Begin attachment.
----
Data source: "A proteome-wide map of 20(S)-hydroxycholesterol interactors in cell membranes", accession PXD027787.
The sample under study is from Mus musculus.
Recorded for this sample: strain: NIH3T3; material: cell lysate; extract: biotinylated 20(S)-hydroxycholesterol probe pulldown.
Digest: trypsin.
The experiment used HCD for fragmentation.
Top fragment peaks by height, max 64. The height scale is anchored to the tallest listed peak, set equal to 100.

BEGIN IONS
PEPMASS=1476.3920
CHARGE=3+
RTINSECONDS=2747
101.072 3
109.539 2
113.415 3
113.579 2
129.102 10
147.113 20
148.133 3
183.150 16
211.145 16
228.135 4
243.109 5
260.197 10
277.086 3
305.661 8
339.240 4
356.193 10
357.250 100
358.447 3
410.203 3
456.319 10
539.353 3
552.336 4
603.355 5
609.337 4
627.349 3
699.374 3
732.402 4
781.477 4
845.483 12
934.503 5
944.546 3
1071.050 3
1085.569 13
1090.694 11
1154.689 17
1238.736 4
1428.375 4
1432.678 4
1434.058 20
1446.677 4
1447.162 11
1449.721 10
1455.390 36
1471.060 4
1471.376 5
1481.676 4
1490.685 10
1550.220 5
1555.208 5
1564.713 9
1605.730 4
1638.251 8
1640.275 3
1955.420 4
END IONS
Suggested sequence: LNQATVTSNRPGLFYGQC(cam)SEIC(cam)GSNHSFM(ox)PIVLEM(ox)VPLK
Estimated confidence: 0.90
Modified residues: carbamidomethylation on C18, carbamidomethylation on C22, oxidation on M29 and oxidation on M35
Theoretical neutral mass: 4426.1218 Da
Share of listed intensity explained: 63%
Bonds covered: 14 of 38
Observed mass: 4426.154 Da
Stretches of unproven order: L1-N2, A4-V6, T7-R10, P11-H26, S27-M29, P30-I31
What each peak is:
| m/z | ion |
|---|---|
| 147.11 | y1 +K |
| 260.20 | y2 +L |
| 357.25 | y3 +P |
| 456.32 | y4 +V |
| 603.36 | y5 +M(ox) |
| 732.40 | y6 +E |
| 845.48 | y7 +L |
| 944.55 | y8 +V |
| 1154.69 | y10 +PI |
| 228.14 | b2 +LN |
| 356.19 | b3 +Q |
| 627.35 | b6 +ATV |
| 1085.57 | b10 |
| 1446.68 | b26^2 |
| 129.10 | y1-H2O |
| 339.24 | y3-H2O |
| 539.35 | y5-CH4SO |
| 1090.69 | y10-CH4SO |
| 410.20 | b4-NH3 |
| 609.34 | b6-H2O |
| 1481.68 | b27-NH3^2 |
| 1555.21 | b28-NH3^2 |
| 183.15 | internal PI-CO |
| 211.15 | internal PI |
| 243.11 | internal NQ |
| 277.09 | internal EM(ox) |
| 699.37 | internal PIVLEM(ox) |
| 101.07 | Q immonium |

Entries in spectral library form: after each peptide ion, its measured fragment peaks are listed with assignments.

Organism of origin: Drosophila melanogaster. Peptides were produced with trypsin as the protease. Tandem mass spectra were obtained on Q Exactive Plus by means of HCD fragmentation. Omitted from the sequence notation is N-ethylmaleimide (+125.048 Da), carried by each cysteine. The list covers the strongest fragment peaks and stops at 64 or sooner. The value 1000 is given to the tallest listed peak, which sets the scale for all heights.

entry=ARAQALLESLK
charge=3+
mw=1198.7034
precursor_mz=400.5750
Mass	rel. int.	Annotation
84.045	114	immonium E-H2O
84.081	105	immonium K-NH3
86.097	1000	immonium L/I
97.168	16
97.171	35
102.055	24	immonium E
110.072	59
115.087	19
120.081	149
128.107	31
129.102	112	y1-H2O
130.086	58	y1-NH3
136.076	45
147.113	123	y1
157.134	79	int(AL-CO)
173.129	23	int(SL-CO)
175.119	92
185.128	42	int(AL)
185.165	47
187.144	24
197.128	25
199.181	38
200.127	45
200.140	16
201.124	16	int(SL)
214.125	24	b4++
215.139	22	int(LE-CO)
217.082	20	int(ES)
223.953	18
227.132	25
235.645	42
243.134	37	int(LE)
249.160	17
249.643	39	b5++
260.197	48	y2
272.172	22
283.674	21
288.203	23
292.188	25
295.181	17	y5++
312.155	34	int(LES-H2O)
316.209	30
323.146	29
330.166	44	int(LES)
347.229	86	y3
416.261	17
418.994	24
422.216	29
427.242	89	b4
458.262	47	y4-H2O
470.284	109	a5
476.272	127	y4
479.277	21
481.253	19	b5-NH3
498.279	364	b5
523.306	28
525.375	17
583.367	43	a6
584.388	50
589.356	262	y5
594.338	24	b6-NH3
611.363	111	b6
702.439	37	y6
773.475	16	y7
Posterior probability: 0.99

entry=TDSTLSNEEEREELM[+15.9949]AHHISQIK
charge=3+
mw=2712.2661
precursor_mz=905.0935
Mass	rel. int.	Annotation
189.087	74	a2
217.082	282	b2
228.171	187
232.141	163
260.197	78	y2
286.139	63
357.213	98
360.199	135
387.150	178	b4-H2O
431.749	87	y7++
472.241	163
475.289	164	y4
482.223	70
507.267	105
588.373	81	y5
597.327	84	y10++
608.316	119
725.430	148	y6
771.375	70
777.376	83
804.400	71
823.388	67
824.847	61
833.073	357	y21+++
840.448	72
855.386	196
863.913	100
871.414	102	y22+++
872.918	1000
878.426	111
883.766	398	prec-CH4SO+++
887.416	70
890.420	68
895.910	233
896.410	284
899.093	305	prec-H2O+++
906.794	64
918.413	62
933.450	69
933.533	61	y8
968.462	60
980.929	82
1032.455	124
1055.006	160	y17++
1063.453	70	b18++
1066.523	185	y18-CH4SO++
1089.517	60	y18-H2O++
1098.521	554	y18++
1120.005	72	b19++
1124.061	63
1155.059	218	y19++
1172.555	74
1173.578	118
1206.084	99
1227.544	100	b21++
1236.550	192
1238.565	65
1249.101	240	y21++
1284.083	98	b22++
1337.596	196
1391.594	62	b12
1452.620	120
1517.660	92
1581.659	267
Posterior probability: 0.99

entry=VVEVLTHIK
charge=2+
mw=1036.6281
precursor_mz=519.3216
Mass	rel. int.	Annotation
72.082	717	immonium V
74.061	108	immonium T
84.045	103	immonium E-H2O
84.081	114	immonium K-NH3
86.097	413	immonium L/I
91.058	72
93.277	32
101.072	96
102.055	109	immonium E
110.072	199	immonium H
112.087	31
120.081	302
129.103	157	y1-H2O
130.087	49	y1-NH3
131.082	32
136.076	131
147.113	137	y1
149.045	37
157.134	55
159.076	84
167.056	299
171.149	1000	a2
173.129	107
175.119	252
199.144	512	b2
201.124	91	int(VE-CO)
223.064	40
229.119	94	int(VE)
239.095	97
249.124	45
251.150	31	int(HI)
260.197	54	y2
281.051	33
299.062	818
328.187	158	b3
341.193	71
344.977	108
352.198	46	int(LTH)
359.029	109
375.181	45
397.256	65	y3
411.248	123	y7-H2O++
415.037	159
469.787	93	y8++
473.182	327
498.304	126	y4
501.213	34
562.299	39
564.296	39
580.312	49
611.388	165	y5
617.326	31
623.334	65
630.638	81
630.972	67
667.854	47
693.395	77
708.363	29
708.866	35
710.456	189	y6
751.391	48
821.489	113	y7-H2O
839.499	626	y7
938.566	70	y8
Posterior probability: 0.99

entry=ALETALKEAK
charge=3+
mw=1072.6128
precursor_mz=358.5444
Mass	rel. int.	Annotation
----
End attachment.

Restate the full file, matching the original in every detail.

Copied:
Data source: "A proteome-wide map of 20(S)-hydroxycholesterol interactors in cell membranes", accession PXD027787.
The sample under study is from Mus musculus.
Recorded for this sample: strain: NIH3T3; material: cell lysate; extract: biotinylated 20(S)-hydroxycholesterol probe pulldown.
Digest: trypsin.
The experiment used HCD for fragmentation.
Top fragment peaks by height, max 64. The height scale is anchored to the tallest listed peak, set equal to 100.

BEGIN IONS
PEPMASS=1476.3920
CHARGE=3+
RTINSECONDS=2747
101.072 3
109.539 2
113.415 3
113.579 2
129.102 10
147.113 20
148.133 3
183.150 16
211.145 16
228.135 4
243.109 5
260.197 10
277.086 3
305.661 8
339.240 4
356.193 10
357.250 100
358.447 3
410.203 3
456.319 10
539.353 3
552.336 4
603.355 5
609.337 4
627.349 3
699.374 3
732.402 4
781.477 4
845.483 12
934.503 5
944.546 3
1071.050 3
1085.569 13
1090.694 11
1154.689 17
1238.736 4
1428.375 4
1432.678 4
1434.058 20
1446.677 4
1447.162 11
1449.721 10
1455.390 36
1471.060 4
1471.376 5
1481.676 4
1490.685 10
1550.220 5
1555.208 5
1564.713 9
1605.730 4
1638.251 8
1640.275 3
1955.420 4
END IONS
Suggested sequence: LNQATVTSNRPGLFYGQC(cam)SEIC(cam)GSNHSFM(ox)PIVLEM(ox)VPLK
Estimated confidence: 0.90
Modified residues: carbamidomethylation on C18, carbamidomethylation on C22, oxidation on M29 and oxidation on M35
Theoretical neutral mass: 4426.1218 Da
Share of listed intensity explained: 63%
Bonds covered: 14 of 38
Observed mass: 4426.154 Da
Stretches of unproven order: L1-N2, A4-V6, T7-R10, P11-H26, S27-M29, P30-I31
What each peak is:
| m/z | ion |
|---|---|
| 147.11 | y1 +K |
| 260.20 | y2 +L |
| 357.25 | y3 +P |
| 456.32 | y4 +V |
| 603.36 | y5 +M(ox) |
| 732.40 | y6 +E |
| 845.48 | y7 +L |
| 944.55 | y8 +V |
| 1154.69 | y10 +PI |
| 228.14 | b2 +LN |
| 356.19 | b3 +Q |
| 627.35 | b6 +ATV |
| 1085.57 | b10 |
| 1446.68 | b26^2 |
| 129.10 | y1-H2O |
| 339.24 | y3-H2O |
| 539.35 | y5-CH4SO |
| 1090.69 | y10-CH4SO |
| 410.20 | b4-NH3 |
| 609.34 | b6-H2O |
| 1481.68 | b27-NH3^2 |
| 1555.21 | b28-NH3^2 |
| 183.15 | internal PI-CO |
| 211.15 | internal PI |
| 243.11 | internal NQ |
| 277.09 | internal EM(ox) |
| 699.37 | internal PIVLEM(ox) |
| 101.07 | Q immonium |

Entries in spectral library form: after each peptide ion, its measured fragment peaks are listed with assignments.

Organism of origin: Drosophila melanogaster. Peptides were produced with trypsin as the protease. Tandem mass spectra were obtained on Q Exactive Plus by means of HCD fragmentation. Omitted from the sequence notation is N-ethylmaleimide (+125.048 Da), carried by each cysteine. The list covers the strongest fragment peaks and stops at 64 or sooner. The value 1000 is given to the tallest listed peak, which sets the scale for all heights.

entry=ARAQALLESLK
charge=3+
mw=1198.7034
precursor_mz=400.5750
Mass	rel. int.	Annotation
84.045	114	immonium E-H2O
84.081	105	immonium K-NH3
86.097	1000	immonium L/I
97.168	16
97.171	35
102.055	24	immonium E
110.072	59
115.087	19
120.081	149
128.107	31
129.102	112	y1-H2O
130.086	58	y1-NH3
136.076	45
147.113	123	y1
157.134	79	int(AL-CO)
173.129	23	int(SL-CO)
175.119	92
185.128	42	int(AL)
185.165	47
187.144	24
197.128	25
199.181	38
200.127	45
200.140	16
201.124	16	int(SL)
214.125	24	b4++
215.139	22	int(LE-CO)
217.082	20	int(ES)
223.953	18
227.132	25
235.645	42
243.134	37	int(LE)
249.160	17
249.643	39	b5++
260.197	48	y2
272.172	22
283.674	21
288.203	23
292.188	25
295.181	17	y5++
312.155	34	int(LES-H2O)
316.209	30
323.146	29
330.166	44	int(LES)
347.229	86	y3
416.261	17
418.994	24
422.216	29
427.242	89	b4
458.262	47	y4-H2O
470.284	109	a5
476.272	127	y4
479.277	21
481.253	19	b5-NH3
498.279	364	b5
523.306	28
525.375	17
583.367	43	a6
584.388	50
589.356	262	y5
594.338	24	b6-NH3
611.363	111	b6
702.439	37	y6
773.475	16	y7
Posterior probability: 0.99

entry=TDSTLSNEEEREELM[+15.9949]AHHISQIK
charge=3+
mw=2712.2661
precursor_mz=905.0935
Mass	rel. int.	Annotation
189.087	74	a2
217.082	282	b2
228.171	187
232.141	163
260.197	78	y2
286.139	63
357.213	98
360.199	135
387.150	178	b4-H2O
431.749	87	y7++
472.241	163
475.289	164	y4
482.223	70
507.267	105
588.373	81	y5
597.327	84	y10++
608.316	119
725.430	148	y6
771.375	70
777.376	83
804.400	71
823.388	67
824.847	61
833.073	357	y21+++
840.448	72
855.386	196
863.913	100
871.414	102	y22+++
872.918	1000
878.426	111
883.766	398	prec-CH4SO+++
887.416	70
890.420	68
895.910	233
896.410	284
899.093	305	prec-H2O+++
906.794	64
918.413	62
933.450	69
933.533	61	y8
968.462	60
980.929	82
1032.455	124
1055.006	160	y17++
1063.453	70	b18++
1066.523	185	y18-CH4SO++
1089.517	60	y18-H2O++
1098.521	554	y18++
1120.005	72	b19++
1124.061	63
1155.059	218	y19++
1172.555	74
1173.578	118
1206.084	99
1227.544	100	b21++
1236.550	192
1238.565	65
1249.101	240	y21++
1284.083	98	b22++
1337.596	196
1391.594	62	b12
1452.620	120
1517.660	92
1581.659	267
Posterior probability: 0.99

entry=VVEVLTHIK
charge=2+
mw=1036.6281
precursor_mz=519.3216
Mass	rel. int.	Annotation
72.082	717	immonium V
74.061	108	immonium T
84.045	103	immonium E-H2O
84.081	114	immonium K-NH3
86.097	413	immonium L/I
91.058	72
93.277	32
101.072	96
102.055	109	immonium E
110.072	199	immonium H
112.087	31
120.081	302
129.103	157	y1-H2O
130.087	49	y1-NH3
131.082	32
136.076	131
147.113	137	y1
149.045	37
157.134	55
159.076	84
167.056	299
171.149	1000	a2
173.129	107
175.119	252
199.144	512	b2
201.124	91	int(VE-CO)
223.064	40
229.119	94	int(VE)
239.095	97
249.124	45
251.150	31	int(HI)
260.197	54	y2
281.051	33
299.062	818
328.187	158	b3
341.193	71
344.977	108
352.198	46	int(LTH)
359.029	109
375.181	45
397.256	65	y3
411.248	123	y7-H2O++
415.037	159
469.787	93	y8++
473.182	327
498.304	126	y4
501.213	34
562.299	39
564.296	39
580.312	49
611.388	165	y5
617.326	31
623.334	65
630.638	81
630.972	67
667.854	47
693.395	77
708.363	29
708.866	35
710.456	189	y6
751.391	48
821.489	113	y7-H2O
839.499	626	y7
938.566	70	y8
Posterior probability: 0.99

entry=ALETALKEAK
charge=3+
mw=1072.6128
precursor_mz=358.5444
Mass	rel. int.	Annotation